Friday, October 10, 2014

Why the Sharing Economy is Inevitable and We Need to Think Differently

by Kent Aitken RSS / cpsrenewalFacebook / cpsrenewalLinkedIn / Kent Aitkentwitter / kentdaitkengovloop / KentAitken

Last week Uber launched in Ottawa. It's a smartphone-based ridesharing platform that is structured more like a taxi-passenger relationship than a carpooling forum. Drivers got dinged with fines, Uber found workarounds, and we'll see where things stand once the dust settles.

Uber's one of many examples of the sharing economy, and it's one of the brands that has become a lightning rod for attention. For hospitality, it's Airbnb. Kijiji also fits this model, which is sometimes called collaborative consumption or the peer-to-peer economy.

Regardless of the virtues and problems people see in the sharing economy (often fairly, in both cases), here's why I think Uber and its ilk are inevitable, and why Uber is the latest in a long line of canaries in the coal mine for rethinking governance.

Information Asymmetry

Services like Airbnb, Uber, and Kijiji - connecting buyers and sellers, one-to-one - are all natural extensions of traditional markets. What we're learning is that this demand and supply always existed. What was missing was the ability to connect the two. The previous state of affairs should actually be considered a market failure: a inefficient allocation of resources resulting from people not having certain information available to others. At its simplest, "I need X" and "I have X". The digital age has started to fix this information asymmetry.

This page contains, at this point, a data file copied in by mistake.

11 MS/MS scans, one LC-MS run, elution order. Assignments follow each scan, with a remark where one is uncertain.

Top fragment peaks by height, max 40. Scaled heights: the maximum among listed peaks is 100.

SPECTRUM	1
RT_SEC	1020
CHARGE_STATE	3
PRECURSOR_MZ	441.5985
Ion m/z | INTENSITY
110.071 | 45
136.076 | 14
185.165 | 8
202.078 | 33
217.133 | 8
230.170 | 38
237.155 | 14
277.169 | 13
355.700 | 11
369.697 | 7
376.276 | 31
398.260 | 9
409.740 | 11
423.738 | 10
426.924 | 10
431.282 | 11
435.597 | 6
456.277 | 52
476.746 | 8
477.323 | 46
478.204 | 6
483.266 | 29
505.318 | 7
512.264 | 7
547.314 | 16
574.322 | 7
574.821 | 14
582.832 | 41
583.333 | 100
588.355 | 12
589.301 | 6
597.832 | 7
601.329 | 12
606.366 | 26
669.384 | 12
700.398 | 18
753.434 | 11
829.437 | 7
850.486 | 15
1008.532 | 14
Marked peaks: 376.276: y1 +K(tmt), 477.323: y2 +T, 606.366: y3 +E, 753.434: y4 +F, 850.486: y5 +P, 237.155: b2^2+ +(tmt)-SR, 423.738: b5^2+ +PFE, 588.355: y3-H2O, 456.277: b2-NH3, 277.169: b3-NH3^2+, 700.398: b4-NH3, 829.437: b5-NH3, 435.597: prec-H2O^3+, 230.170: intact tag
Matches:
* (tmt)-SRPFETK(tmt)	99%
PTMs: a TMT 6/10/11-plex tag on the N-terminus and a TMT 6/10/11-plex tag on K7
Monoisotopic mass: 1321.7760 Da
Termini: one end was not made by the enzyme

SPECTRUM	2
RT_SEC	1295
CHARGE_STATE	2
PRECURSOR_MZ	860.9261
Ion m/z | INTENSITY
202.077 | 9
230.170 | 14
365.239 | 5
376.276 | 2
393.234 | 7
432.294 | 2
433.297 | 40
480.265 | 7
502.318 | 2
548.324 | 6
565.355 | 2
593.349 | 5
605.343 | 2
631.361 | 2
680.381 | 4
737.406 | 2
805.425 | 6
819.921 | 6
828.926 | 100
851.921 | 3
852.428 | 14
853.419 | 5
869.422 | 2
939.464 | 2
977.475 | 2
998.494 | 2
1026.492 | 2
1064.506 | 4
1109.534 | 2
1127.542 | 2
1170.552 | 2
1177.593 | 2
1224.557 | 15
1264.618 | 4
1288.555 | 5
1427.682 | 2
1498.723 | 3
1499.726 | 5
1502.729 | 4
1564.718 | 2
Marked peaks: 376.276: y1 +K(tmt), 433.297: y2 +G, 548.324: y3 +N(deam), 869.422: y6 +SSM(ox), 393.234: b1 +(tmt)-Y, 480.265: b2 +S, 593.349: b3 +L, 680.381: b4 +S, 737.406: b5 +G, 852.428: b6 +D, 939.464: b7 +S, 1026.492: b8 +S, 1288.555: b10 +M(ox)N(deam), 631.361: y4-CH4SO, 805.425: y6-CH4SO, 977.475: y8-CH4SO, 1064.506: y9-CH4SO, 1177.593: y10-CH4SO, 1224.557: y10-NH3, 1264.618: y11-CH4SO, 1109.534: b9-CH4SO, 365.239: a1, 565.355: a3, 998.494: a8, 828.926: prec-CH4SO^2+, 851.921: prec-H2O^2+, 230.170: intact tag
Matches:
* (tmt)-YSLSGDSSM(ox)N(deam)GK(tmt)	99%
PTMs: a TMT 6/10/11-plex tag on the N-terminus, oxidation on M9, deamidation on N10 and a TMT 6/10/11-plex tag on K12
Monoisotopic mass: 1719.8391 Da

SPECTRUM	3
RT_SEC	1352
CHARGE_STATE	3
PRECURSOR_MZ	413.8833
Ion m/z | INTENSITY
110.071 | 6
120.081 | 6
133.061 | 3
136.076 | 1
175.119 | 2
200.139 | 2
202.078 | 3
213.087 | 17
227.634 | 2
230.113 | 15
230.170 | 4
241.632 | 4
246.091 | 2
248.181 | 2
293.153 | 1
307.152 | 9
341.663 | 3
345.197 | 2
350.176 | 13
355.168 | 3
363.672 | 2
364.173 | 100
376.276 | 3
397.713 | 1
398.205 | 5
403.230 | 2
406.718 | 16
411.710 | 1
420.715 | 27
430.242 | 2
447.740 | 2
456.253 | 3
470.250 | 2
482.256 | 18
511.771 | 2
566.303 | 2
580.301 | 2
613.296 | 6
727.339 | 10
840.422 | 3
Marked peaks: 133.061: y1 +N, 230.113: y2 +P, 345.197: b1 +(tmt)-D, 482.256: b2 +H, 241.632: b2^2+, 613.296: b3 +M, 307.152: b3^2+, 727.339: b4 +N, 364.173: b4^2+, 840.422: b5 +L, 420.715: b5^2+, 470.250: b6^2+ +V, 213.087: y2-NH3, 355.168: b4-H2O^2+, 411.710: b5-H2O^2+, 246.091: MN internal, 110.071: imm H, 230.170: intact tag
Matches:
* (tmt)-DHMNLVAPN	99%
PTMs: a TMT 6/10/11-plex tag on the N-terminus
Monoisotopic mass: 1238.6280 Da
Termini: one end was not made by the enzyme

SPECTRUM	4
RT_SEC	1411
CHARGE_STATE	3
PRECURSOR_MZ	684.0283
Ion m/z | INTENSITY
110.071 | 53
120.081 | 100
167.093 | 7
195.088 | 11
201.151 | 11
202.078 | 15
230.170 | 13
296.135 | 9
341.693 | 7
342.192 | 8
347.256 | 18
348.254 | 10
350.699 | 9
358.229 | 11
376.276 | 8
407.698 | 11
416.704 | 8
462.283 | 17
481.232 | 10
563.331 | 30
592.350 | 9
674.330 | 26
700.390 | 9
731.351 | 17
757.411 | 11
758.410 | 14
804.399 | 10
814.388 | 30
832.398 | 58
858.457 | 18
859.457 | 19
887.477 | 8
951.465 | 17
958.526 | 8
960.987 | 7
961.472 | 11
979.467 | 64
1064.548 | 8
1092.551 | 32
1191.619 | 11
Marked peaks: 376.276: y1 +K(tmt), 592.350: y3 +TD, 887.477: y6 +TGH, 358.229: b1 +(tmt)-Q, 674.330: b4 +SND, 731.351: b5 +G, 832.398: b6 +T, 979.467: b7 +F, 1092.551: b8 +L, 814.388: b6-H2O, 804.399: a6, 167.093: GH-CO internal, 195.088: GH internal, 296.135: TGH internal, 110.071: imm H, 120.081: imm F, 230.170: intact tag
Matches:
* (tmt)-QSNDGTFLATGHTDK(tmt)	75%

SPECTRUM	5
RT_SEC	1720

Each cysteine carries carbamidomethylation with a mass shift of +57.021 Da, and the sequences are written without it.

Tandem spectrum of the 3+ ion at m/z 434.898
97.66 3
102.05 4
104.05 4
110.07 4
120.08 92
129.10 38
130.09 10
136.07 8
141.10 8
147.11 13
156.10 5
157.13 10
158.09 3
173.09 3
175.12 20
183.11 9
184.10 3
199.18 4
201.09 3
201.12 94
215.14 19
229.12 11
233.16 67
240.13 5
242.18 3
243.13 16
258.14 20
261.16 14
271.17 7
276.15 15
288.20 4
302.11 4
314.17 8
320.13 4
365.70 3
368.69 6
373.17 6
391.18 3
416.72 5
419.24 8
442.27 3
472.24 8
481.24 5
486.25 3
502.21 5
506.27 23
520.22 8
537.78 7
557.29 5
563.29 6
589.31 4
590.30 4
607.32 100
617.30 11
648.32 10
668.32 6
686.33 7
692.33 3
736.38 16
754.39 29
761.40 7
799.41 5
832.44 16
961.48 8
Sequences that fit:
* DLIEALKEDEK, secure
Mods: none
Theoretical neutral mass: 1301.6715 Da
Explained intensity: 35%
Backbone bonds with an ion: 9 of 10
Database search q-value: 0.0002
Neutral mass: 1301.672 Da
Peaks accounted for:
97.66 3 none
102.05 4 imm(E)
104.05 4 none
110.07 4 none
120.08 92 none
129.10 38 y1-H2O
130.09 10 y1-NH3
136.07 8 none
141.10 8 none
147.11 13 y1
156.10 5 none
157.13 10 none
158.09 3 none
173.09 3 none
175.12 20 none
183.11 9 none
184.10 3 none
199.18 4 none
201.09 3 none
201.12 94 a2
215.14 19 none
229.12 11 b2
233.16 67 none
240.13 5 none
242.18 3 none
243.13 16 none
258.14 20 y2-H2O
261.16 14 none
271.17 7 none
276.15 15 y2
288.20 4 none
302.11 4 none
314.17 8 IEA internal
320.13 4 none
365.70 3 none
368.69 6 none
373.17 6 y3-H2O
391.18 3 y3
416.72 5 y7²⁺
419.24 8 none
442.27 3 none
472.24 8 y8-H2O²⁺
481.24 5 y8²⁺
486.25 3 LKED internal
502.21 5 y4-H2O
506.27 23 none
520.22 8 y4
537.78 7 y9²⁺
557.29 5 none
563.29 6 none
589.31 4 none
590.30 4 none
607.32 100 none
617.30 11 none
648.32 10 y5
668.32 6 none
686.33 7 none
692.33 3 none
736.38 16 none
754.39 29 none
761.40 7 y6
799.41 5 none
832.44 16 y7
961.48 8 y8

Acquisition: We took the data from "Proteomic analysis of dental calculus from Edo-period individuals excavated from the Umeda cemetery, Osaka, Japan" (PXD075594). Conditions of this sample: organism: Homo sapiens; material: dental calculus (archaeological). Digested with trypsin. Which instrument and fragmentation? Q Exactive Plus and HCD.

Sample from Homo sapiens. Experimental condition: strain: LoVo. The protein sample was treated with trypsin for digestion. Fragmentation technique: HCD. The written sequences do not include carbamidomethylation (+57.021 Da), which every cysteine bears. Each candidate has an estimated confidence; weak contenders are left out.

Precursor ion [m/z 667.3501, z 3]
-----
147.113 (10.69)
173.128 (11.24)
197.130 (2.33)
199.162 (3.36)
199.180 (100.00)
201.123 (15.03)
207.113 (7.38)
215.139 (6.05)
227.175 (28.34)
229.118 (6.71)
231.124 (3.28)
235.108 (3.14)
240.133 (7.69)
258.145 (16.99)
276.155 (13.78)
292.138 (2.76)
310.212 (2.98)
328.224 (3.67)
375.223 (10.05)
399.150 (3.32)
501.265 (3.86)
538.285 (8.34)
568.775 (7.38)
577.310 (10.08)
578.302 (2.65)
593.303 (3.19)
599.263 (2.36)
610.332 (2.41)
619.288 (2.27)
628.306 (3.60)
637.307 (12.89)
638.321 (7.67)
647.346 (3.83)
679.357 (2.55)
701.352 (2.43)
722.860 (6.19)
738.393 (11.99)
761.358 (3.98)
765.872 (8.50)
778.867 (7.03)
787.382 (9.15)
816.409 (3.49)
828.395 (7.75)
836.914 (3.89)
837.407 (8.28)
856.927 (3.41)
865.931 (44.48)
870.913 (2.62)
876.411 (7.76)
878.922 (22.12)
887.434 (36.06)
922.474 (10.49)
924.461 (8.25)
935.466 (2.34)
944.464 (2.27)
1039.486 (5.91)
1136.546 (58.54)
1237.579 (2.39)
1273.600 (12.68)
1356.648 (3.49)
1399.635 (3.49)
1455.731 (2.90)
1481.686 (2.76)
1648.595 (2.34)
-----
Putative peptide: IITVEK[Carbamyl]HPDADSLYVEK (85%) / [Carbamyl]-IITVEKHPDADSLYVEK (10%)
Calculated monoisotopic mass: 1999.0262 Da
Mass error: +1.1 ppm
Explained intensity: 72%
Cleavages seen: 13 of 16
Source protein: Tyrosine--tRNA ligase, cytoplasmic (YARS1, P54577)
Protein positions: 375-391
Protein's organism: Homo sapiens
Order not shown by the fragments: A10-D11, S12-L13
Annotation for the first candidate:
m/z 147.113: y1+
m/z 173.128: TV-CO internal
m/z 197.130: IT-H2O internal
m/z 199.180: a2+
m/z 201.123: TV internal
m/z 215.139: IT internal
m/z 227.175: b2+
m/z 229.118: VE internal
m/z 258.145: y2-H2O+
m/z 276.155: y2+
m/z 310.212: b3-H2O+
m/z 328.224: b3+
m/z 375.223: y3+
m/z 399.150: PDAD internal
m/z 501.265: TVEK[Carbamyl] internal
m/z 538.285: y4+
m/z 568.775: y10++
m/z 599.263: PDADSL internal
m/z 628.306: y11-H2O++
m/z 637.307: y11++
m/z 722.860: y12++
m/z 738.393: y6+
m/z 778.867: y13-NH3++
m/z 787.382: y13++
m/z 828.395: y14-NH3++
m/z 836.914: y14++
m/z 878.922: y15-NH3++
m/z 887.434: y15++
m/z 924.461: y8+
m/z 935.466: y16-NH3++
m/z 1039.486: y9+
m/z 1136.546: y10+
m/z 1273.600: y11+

Pre-internet, hotels actually provided a significant informational service in addition to hospitality. Standards, chains, brands, prominent signage, Yellow Pages outreach, and marketing in tourism guides were all important for people looking to find a place to stay in a different city. So we paid a premium on rooms to compensate hotels for their work towards minimizing information asymmetry between sellers and buyers, which took the form of "We have rooms."

Another example might be banks. The old banks in our towns and cities are opulent, grandiose stone buildings, lined with pillars, laid with marble floors. Consumers paid a premium on interest not to create cushy offices for bankers, but for our own sense of confidence in banks, and in their reliability and permanence. Marble floors have a certain "We'll still be here next year" vibe to them, which was important for those storing their money.

Today, we can focus more so on the core value: a place to stay, money management, or transportation. Advertisement has somewhat gone from a foundational service to a differentiating factor, from the safety row of Maslow's hierarchy to the belonging, self-esteem, or self-actualization rows. That is, from "We have rooms" to "Here's the sort of person you'll be if you stay at our hotel instead of our competition's." The added value of a memorable phone number or a Yellow Pages presence has been leveled.

Weak Sustainability

The reason I think services like Airbnb and Uber are inevitable is that in the long term, it's actually a completely indefensible policy position to stop them.